As part of the reporting to the Convention of Biological Diversity (CDB), countries have a mandatory obligation to create biodiversity progress reports that show the country’s biodiversity targets and how it’s fairing in achieving them. Yet there is often a disconnect between high-level efforts and what is actually happening on the ground. This recently changed when Malawi’s Department of Environmental Affairs asked UNA Rivers to contribute to its draft national biodiversity report. UNA had already been doing extensive research on biodiversity in Lilongwe. Over the years it’s gathered useful information on habitat types, habitat fragmentation, key biodiversity species, and land use change.
Robust data collection and analysis tell a decidedly local story of nature in the city. Bats, for instance, can tell us a lot about the state of the environment, as they are particularly sensitive to change. While pressures like landscape change, agricultural intensification, development and habitat fragmentation influence many species, bats respond to them in predictable ways that are easy to monitor. This makes them indicators of the wider health of nature in the city.
Bats also help humans flourish through the vital role they play in the environment. They pollinate mango, banana and certain species of cocoa. They control pests by eating thousands of moths and mosquito’s, as well as a range of insects that threaten crops, reducing farmers’ need for harmful pesticides.
By doing a bat survey, UNA was able to identify biodiversity hotspot’s in the city and advise on areas where development should be limited, not only to protect the services bats provide, but also the many other species that would be impacted by ill-considered development.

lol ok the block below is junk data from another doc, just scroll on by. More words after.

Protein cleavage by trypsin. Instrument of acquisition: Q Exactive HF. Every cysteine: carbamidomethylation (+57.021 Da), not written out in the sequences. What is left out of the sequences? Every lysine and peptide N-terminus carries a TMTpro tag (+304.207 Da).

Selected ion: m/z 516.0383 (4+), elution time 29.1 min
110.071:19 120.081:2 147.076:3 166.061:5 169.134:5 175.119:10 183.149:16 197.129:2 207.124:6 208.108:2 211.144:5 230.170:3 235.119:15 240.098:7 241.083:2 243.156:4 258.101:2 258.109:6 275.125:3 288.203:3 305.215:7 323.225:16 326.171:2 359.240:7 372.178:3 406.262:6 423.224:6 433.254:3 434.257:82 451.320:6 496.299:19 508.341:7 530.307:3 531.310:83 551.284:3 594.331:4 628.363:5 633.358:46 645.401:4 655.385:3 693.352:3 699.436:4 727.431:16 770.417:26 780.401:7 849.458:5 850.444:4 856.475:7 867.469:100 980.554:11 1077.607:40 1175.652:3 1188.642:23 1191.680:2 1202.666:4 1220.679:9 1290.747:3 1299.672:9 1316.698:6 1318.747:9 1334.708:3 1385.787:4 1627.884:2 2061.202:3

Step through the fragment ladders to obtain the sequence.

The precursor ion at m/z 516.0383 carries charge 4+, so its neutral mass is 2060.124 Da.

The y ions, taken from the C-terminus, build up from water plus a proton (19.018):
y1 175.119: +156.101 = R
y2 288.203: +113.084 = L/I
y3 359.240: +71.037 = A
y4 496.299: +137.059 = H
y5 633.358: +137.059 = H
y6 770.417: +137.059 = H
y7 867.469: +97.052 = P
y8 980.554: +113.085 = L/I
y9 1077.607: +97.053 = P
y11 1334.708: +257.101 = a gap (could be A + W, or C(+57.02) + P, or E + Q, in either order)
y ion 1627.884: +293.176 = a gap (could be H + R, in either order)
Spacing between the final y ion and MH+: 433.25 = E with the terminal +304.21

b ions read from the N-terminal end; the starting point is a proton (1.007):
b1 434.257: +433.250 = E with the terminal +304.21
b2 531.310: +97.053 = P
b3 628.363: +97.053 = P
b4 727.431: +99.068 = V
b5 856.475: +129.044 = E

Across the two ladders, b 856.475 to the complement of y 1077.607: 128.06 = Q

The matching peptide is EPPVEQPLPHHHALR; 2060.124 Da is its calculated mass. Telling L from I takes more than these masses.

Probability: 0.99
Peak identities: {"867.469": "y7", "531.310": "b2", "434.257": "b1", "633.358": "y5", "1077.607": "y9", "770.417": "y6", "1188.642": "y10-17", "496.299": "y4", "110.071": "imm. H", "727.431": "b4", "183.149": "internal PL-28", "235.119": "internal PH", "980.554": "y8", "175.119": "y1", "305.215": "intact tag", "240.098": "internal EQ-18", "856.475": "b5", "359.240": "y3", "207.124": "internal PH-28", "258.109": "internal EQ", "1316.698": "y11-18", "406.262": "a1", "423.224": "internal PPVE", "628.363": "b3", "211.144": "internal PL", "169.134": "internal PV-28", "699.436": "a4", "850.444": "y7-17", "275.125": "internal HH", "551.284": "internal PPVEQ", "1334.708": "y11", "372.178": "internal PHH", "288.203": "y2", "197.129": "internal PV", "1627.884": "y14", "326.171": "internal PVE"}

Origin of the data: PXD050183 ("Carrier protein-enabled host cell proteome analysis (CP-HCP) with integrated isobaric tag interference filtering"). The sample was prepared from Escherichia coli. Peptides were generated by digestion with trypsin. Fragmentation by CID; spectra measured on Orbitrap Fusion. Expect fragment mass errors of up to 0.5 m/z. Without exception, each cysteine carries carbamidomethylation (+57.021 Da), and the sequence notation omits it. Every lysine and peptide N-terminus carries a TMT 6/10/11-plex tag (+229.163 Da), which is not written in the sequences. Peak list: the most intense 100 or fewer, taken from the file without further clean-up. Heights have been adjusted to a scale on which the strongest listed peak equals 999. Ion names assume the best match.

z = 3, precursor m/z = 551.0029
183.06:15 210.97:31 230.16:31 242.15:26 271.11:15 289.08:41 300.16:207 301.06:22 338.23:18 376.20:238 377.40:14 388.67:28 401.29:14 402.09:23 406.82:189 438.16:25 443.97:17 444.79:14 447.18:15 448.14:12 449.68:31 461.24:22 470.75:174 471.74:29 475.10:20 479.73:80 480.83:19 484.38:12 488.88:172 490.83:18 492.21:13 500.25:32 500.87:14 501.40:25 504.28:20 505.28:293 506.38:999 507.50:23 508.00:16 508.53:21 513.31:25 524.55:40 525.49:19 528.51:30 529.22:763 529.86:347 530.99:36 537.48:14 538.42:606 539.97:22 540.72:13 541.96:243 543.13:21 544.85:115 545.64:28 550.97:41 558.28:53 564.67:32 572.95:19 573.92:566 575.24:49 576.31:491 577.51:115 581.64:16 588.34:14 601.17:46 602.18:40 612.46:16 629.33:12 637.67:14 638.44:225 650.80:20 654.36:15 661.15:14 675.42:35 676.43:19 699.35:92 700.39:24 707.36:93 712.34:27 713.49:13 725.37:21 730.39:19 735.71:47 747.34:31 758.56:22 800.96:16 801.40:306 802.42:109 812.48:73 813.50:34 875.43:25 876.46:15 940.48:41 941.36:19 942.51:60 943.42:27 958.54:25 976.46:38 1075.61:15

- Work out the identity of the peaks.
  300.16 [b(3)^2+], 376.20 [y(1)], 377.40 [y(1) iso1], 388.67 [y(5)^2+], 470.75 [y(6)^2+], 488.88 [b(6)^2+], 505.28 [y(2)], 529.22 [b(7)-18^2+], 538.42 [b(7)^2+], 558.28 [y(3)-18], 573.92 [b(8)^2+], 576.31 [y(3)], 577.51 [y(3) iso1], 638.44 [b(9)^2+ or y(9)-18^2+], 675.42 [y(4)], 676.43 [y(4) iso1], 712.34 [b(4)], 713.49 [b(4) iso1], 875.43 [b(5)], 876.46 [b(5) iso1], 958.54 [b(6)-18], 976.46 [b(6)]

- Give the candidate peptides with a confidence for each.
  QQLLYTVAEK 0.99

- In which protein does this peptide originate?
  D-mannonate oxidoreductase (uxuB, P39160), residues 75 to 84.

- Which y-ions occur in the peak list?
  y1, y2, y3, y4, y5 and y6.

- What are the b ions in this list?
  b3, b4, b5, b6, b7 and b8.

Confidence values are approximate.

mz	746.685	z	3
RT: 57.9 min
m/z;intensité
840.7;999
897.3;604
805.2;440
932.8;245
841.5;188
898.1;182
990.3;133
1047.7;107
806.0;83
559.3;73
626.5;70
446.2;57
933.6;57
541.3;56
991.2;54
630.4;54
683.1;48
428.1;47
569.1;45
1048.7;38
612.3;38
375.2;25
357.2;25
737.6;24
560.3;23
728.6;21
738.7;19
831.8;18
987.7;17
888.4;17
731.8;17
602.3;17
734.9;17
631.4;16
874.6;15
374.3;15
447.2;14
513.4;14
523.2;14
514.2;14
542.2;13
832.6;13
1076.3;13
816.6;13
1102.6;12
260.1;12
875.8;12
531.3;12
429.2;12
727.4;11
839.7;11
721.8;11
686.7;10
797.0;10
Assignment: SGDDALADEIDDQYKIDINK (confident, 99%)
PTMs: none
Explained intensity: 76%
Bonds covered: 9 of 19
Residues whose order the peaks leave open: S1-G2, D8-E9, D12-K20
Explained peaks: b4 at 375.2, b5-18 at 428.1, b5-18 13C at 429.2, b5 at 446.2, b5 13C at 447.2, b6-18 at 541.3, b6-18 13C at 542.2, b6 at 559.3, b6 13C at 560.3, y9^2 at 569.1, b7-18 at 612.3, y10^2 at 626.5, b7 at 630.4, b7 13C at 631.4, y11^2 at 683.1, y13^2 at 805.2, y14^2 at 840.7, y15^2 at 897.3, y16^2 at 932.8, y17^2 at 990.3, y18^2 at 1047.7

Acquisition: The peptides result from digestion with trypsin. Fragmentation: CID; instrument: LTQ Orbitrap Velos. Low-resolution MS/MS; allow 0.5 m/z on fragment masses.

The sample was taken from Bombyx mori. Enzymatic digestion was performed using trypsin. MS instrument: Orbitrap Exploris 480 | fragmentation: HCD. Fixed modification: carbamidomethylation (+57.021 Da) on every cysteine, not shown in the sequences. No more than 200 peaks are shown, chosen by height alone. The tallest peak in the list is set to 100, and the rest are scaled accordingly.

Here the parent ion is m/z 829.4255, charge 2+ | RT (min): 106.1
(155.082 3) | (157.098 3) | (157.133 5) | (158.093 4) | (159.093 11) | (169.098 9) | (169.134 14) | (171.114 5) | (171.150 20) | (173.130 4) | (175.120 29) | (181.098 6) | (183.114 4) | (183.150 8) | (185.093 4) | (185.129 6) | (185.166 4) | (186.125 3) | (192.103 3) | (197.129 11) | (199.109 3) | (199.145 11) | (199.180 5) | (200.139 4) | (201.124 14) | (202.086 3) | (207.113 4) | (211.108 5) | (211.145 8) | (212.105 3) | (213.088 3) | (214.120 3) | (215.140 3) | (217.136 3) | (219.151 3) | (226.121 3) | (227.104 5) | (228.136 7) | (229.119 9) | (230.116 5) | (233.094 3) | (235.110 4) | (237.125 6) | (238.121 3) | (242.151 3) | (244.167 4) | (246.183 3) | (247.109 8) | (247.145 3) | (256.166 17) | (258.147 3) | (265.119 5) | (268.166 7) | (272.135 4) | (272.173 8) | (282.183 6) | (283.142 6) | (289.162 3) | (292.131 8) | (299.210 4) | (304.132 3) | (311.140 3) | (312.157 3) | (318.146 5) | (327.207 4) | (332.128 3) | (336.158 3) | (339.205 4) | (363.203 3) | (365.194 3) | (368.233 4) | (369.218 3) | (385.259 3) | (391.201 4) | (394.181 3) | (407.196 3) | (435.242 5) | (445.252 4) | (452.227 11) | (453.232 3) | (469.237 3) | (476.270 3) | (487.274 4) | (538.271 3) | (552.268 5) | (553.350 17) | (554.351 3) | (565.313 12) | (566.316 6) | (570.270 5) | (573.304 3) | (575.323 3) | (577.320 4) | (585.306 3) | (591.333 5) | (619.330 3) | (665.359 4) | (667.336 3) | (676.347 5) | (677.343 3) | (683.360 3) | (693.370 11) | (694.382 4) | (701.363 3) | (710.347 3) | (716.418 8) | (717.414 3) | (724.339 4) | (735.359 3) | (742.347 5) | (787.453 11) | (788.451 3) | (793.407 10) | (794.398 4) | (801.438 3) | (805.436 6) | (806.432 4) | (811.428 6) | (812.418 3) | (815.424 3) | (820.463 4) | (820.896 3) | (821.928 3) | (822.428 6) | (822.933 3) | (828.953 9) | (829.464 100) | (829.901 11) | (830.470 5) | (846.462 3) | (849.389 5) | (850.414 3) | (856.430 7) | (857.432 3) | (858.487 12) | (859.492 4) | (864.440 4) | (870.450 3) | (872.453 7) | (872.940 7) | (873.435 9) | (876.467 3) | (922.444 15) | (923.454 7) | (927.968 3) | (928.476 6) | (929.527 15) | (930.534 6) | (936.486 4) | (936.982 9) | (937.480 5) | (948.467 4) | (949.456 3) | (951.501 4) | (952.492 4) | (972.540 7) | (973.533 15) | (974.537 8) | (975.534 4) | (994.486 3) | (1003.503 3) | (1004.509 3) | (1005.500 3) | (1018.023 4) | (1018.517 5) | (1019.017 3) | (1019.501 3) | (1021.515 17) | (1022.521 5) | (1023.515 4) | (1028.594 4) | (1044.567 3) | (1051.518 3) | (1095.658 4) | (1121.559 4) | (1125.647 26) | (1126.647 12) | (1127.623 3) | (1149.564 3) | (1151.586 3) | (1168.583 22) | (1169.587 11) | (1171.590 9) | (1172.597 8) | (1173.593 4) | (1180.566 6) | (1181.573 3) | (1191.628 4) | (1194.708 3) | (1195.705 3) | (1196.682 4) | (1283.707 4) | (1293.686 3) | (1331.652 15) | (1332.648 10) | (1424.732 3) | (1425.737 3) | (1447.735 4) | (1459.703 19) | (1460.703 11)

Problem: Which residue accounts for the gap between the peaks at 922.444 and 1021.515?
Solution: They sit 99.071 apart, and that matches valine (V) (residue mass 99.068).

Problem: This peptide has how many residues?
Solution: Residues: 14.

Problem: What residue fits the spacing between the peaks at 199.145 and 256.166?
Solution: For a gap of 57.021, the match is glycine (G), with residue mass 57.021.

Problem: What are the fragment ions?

I didn’t know how important bats are for cities. I now love bats!.
Councillor Elijah Botha, Ex-chair of the health and environment committee, Lilongwe.
The bat survey is only one map that is feeding into the report. UNA’s research on land use change provides more on-the-ground facts. Over time, it’s been tracking how much forest is lost due to agricultural expansion in the municipal boundaries of the city of Lilongwe, another key consideration for a biodiversity progress report.
Such local stories make a strong case for nature in national policy. They may not have yet changed any laws, but they’re significant drops in the ocean for reaching urban-nature harmony in expanding African cities.
ICLEI Africa’s role in Malawi’s recent plastics ban
Sometimes local-level research can change laws. ICLEI Africa’s UNA team had a direct role to play in Malawi’s recent ban of plastic bags, which made news headlines. The government and Lilongwe Wildlife Trust, among other organizations, had to fight big plastics manufacturers to reinstate the ban, which was originally instated in 2015.
75,000 tonnes of plastic is currently produced in Malawi each year, 80% of which is single-use plastic that cannot be recycled. Unless the high volumes of discarded, thin plastics are curtailed, Lake Malawi, an icon in this landlocked country, could run out of fish by 2050.
Thin plastics are posing a serious threat to Malawi’s environment
Without hard facts like these, it’s difficult to make a strong case. This is why ICLEI Africa assisting the Lilongwe Wildlife Trust to help the Environmental Affairs Department (EAD) prepare for its day in court. We did research on the detriment thin plastics can have on Malawi’s environment, highlighted the role of rivers in distributing them, and compiled case studies of how other African cities have taken action. Together with a joint, signed petition, this research fed into a thorough report which the EAD took to court to tilt the ruling in the environment’s favour.
As of 31 July 2019, it is illegal to produce thin plastics in Malawi. Manufacturers that violate the ban can be fined, forced to close factories, and authorities can seize prohibited products.
Today’s judgement is a fantastic victory for everyone who wants to see a cleaner, healthier, and prosperous Malawi. Public, political, and scientific opinion has long been in consensus on the issue of thin plastics, and I am delighted that Malawi now joins a progressive international community standing up for their natural heritage.
Jonny Vaughan, CEO of Lilongwe Wildlife Trust